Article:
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Connecticut To Add Qualifying Conditions To Their Law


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Board Votes To Add Ailments To Medical Marijuana Program

Patient Pushes For Better Access To Medical Marijuana

Taylor Dudek lives with chronic pain. She testified Friday, urging a board of physicians to approve two more conditions for eligibility under the state'

 

A state panel of doctors voted Friday to add two entries to the list of debilitating medical conditions they believe should be eligible for treatment by medical marijuana.

At its monthly meeting, the board — under the auspices of the state Department of Consumer Protection — unanimously voted to add “intractable headache syndrome” and “neuropathic facial pain” to the list of new conditions pending approval by the legislature.

 

Their inclusion brings the list of new conditions to seven, joining other illnesses such as fibromyalgia, muscular dystrophy and rheumatoid arthritis.

All seven of the board’s recommendations have been approved by the DCP commissioner, but also need approval from the legislature’s regulation review committee before they take effect.

   

Currently, the state’s medical marijuana statute covers 22 conditions, including cancer, multiple sclerosis, epilepsy and cystic fibrosis. Of those conditions, six apply to childhood patients in the program.

Medicinal Marijuana In Connecticut

 

 

Friday’s meeting was notable in that the two conditions discussed were recommended by the board rather than through a public petition, as others have been previously.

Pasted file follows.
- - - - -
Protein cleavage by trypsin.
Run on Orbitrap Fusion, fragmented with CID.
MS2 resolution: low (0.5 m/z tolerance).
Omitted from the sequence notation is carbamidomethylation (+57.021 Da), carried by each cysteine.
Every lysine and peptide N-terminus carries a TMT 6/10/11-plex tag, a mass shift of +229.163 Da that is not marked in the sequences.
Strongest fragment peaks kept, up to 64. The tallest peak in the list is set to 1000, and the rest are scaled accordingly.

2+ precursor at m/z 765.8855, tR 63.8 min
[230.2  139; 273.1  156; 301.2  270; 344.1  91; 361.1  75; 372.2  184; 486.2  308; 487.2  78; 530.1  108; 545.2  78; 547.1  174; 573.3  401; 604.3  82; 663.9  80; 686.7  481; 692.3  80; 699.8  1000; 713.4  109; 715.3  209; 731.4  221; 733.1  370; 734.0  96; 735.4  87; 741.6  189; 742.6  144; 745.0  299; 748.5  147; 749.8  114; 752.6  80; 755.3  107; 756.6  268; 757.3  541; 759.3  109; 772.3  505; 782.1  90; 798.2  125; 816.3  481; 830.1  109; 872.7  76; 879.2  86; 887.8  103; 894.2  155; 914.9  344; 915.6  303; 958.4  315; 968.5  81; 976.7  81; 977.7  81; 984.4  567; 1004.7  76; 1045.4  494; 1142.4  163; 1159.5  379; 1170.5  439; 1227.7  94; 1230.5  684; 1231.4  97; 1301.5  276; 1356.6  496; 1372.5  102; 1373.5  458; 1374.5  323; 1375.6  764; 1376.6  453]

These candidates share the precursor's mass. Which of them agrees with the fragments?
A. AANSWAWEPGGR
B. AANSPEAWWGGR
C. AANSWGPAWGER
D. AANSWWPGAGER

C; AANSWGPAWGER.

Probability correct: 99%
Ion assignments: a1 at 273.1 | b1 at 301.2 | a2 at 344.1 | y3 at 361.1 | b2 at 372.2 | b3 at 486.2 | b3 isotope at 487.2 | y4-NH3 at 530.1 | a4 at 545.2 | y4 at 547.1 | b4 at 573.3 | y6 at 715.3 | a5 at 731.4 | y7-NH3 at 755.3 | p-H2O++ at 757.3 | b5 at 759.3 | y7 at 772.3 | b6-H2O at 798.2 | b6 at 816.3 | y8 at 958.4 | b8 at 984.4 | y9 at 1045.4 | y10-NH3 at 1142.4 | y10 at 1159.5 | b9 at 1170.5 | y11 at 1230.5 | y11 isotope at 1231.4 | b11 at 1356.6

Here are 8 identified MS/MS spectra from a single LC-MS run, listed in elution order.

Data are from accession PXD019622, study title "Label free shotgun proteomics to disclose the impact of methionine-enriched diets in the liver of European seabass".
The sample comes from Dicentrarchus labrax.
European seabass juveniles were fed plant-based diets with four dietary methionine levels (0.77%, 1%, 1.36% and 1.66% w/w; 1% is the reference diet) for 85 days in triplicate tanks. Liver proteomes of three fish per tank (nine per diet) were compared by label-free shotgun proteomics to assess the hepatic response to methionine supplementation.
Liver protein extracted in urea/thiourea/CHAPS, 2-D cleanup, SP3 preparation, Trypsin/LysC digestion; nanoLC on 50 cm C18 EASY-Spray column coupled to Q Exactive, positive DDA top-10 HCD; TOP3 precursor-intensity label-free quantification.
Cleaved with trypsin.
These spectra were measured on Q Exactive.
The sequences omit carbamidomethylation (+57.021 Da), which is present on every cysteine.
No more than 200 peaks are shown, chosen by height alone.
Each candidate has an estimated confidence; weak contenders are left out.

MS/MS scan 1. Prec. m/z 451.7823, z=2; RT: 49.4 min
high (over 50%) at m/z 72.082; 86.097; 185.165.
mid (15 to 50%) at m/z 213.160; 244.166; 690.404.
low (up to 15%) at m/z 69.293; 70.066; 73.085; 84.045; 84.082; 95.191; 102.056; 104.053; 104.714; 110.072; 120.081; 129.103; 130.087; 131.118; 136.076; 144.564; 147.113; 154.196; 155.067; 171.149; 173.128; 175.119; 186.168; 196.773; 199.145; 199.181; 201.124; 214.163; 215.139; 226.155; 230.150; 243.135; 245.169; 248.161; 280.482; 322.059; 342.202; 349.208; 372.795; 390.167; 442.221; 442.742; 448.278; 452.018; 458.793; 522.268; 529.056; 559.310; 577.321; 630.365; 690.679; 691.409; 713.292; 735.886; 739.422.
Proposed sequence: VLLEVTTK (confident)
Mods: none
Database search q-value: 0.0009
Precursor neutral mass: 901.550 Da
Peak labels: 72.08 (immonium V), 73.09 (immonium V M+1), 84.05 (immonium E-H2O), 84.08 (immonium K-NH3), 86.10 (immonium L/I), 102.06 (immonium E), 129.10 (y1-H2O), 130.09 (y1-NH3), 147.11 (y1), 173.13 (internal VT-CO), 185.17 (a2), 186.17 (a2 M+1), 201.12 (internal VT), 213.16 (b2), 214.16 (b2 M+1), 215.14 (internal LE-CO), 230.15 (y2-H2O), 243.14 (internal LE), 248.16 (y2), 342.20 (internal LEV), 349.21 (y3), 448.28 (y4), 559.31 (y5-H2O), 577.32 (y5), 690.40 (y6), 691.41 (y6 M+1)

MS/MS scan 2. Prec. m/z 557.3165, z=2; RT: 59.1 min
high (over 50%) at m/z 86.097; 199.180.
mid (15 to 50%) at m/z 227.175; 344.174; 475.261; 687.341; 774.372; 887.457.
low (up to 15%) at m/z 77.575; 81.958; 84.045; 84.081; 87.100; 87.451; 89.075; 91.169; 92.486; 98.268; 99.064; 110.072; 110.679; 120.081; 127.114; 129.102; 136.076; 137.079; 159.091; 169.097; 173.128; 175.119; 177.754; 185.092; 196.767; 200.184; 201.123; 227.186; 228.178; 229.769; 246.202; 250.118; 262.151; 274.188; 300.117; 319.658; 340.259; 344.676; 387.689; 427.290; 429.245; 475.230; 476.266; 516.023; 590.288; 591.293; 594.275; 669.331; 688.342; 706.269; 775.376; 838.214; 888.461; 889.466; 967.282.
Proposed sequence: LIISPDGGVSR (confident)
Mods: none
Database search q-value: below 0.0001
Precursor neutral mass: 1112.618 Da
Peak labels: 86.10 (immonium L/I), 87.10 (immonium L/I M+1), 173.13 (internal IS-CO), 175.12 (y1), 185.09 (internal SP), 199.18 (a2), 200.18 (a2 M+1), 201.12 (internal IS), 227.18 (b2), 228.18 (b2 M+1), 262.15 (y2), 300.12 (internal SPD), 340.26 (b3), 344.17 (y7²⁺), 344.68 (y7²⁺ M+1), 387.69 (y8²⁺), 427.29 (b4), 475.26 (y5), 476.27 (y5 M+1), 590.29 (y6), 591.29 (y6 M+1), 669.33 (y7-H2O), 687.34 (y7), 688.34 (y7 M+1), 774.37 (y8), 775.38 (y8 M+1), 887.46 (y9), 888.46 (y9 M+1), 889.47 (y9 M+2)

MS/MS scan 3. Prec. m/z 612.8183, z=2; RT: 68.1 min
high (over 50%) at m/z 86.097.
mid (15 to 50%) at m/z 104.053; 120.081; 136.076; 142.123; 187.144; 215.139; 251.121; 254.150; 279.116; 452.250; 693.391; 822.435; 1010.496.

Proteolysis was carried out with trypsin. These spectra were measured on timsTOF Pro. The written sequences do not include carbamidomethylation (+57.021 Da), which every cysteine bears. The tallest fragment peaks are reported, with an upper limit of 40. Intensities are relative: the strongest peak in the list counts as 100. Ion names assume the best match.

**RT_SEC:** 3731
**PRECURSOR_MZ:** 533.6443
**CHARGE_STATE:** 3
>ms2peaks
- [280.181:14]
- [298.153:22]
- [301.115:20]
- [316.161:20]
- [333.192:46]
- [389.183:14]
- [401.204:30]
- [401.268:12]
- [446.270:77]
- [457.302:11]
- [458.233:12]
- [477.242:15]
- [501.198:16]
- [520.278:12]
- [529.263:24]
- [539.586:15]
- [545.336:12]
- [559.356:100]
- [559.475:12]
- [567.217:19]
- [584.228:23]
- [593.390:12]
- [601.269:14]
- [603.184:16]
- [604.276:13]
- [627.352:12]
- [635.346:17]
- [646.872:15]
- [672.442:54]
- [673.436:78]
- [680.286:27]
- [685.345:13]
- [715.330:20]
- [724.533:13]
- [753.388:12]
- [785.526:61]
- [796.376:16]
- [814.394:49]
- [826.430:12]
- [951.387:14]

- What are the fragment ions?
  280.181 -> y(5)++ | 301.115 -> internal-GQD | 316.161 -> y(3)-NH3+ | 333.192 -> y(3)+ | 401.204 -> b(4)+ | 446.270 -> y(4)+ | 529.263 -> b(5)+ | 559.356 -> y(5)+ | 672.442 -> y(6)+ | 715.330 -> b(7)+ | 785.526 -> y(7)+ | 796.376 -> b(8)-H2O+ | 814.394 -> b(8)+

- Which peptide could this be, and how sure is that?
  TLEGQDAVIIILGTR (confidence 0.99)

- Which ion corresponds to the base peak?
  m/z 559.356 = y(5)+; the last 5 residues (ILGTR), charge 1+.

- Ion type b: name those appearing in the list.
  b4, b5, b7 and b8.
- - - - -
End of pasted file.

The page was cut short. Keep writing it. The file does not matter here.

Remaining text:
At their June meeting, members of the panel moved to replace the previously approved conditions of migraines and trigeminal neuralgia with the current terms so that “people aren’t excluded because their specific condition is not listed” in the statute.

“Intractable,” in layman’s terms, applies to any condition that cannot be fully controlled by any medicine or procedure. It, like “neuropathic facial pain” is a broad, umbrella term that can describe a number of conditions.

The panel’s vote was preceded by emotionally charged testimony from Taylor Dudek, a teen from Lisbon who lives with “chronic uncontrollable plain” due to a defect in her brain near her spinal cord, she said.

“I don’t remember a day, even a minute without pain,” Dudek, 19, said. “I cant recall a day where I have opened my eyes and the first thought on my mind was something other than the constant throbbing pounding pain in my head.”

Dudek has tried a bevy of treatments — ranging from yoga and acupuncture to neurosurgical procedures — with no relief. The teen, who is studying medicine herself at Bay Path University, said she finds it “disheartening” that doctors have been apt to prescribe her opioids to deal with her constant pain.

“Because of the stigma that surrounds marijuana, I as a person suffering from debilitating conditions am unable to benefit from medically prescribed marijuana because my conditions are not yet listed on the approved list of conditions,” she said.

The state’s medical marijuana program has grown continuously: Currently, 19,117 Connecticut residents are eligible to receive medical marijuana, and 724 physicians are licensed to prescribe.

 
 
 
 
 
 
 
 
 
 
 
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